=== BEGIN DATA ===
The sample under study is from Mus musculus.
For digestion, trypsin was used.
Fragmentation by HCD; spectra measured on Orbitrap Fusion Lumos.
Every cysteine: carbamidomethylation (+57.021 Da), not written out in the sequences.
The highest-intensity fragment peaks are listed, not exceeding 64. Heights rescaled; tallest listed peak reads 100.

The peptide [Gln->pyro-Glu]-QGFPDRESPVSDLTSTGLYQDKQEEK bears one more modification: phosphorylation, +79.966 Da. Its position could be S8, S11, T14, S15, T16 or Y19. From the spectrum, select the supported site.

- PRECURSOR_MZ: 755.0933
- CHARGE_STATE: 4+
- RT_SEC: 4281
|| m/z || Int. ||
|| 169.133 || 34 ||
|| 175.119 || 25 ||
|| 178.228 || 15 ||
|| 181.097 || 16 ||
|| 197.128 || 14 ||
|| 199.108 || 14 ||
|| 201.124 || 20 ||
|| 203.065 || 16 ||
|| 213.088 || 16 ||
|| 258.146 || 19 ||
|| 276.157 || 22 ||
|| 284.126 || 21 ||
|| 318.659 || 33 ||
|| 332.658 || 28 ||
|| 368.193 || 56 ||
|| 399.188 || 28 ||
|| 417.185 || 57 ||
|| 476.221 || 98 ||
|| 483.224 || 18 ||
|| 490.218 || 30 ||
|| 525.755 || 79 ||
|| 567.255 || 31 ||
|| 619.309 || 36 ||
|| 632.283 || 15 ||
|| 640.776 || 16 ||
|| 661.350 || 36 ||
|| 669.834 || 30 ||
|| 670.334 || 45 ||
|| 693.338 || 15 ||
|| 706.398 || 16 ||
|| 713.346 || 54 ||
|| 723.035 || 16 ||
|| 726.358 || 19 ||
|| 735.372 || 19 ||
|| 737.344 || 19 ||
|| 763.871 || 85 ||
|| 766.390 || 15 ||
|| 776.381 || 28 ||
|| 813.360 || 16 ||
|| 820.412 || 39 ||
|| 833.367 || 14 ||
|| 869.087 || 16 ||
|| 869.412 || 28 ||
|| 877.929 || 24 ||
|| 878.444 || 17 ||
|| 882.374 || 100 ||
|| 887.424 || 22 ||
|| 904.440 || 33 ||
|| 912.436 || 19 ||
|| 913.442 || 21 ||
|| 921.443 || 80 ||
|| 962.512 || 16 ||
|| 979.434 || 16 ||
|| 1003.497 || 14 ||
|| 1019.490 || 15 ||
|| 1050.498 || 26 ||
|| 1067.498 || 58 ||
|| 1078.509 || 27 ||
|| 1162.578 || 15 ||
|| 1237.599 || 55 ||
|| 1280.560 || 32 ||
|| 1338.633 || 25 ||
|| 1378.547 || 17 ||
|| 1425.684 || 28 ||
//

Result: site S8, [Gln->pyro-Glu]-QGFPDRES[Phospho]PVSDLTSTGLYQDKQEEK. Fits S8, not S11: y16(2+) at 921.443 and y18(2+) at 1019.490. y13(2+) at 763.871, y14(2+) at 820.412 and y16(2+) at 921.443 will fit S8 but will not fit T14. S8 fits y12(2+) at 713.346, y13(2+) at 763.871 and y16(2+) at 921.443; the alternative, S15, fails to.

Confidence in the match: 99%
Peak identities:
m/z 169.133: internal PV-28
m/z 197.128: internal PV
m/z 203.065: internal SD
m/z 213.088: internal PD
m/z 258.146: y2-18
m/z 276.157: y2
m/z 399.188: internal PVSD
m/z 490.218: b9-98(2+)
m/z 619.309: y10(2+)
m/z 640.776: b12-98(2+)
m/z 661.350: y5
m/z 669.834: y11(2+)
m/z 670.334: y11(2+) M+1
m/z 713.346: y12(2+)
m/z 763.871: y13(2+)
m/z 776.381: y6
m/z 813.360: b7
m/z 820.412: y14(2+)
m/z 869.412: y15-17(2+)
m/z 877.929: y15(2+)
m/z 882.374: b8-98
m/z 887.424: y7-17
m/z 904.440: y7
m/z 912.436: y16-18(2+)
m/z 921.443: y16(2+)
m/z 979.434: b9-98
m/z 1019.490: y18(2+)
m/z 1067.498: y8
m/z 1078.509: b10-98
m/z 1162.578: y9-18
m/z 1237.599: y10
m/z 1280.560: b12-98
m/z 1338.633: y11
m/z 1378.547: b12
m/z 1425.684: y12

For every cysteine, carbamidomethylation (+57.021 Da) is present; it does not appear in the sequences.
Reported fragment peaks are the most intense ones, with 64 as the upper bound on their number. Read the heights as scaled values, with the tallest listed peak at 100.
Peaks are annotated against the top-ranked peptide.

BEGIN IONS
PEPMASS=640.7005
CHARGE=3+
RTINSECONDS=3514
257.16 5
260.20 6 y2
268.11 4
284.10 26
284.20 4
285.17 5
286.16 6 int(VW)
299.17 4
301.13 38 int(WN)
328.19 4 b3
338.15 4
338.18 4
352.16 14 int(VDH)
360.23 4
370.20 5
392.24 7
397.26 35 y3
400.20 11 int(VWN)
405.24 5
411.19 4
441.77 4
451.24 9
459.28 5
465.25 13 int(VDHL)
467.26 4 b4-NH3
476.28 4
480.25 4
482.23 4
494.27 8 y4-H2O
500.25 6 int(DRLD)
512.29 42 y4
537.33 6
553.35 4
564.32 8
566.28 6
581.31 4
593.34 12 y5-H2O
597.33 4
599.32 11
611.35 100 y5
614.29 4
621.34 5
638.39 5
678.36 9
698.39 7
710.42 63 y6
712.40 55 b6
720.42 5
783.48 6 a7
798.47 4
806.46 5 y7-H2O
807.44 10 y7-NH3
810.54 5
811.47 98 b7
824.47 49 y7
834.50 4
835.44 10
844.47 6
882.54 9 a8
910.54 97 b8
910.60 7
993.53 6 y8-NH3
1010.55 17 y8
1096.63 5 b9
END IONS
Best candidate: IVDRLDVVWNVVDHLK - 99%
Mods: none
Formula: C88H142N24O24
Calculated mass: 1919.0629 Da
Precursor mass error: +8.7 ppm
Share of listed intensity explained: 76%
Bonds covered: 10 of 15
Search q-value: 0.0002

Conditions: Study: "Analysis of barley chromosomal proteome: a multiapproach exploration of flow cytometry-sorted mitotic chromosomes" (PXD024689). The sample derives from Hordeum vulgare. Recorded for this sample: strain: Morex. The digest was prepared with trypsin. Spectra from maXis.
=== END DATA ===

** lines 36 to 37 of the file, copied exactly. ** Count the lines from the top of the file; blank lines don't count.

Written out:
|| 661.350 || 36 ||
|| 669.834 || 30 ||